Anti-war activism erased from national bicentennial by Vietnam veterans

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President Gerald Ford delivering remarks at the Old North Bridge, Concord, MA April 1975 for the bicentennial of the initial conflict of the American Revolutionary War. (Copyright Diana Mara Henry / www.dianamarahenry.com)

This July 4 marks the start of the final countdown to our country’s half-fiftieth birthday or, as the United States Half-Fiftieth Anniversary Commission, created by Congress in 2016, prefers to call the almost unpronounceable anniversary. from the date of the Declaration of Independence, “America 250”.

In its nearly 300-page report to the President, the Commission sees the years leading up to July 4, 2026 as an opportunity to “deepen our understanding of our history” through education, engagement and development. ‘unit. And yet, he fails to mention those historical events that citizens would do well not to repeat and therefore most need to know.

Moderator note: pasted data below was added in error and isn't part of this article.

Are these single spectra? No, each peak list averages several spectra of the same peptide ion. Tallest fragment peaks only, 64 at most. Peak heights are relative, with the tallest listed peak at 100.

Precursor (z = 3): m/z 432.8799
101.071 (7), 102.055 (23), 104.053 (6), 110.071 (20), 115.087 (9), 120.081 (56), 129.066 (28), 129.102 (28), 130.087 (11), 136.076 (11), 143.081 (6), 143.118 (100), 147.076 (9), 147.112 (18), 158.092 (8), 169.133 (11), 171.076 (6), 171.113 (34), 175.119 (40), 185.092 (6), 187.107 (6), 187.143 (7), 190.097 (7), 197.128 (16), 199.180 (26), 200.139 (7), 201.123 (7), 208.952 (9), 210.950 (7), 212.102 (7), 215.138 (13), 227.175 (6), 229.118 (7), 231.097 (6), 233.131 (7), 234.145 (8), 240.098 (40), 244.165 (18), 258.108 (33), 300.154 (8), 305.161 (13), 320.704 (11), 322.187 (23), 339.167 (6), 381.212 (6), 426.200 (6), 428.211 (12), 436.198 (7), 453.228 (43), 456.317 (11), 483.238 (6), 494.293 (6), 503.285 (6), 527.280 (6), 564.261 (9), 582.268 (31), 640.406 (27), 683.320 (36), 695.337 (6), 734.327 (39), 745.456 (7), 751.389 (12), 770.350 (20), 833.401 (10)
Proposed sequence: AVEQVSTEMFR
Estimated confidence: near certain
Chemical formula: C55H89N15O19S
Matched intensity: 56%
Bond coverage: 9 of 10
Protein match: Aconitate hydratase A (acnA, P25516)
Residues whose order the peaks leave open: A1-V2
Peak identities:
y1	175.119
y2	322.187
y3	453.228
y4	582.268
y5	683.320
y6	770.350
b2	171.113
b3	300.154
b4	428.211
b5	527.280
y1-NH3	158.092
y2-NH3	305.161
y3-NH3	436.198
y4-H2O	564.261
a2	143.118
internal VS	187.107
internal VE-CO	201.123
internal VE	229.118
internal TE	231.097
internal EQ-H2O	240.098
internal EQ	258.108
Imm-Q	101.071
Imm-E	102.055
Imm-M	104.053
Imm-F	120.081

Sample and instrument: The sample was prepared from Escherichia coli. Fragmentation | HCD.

We could attend a rehearsal of the bicentennial coating.

President Ford’s moves and remarks appear to have been a concerted effort to erase the Vietnam War and, in particular, the anti-war activism of… American GIs and Vietnam veterans.

President Ford’s moves and remarks appear to have been a concerted effort to erase the Vietnam War and, in particular, the anti-war activism of those who knew from experience that American atrocities regularly occurred in Southeast Asia. : American GIs and Vietnam Veterans.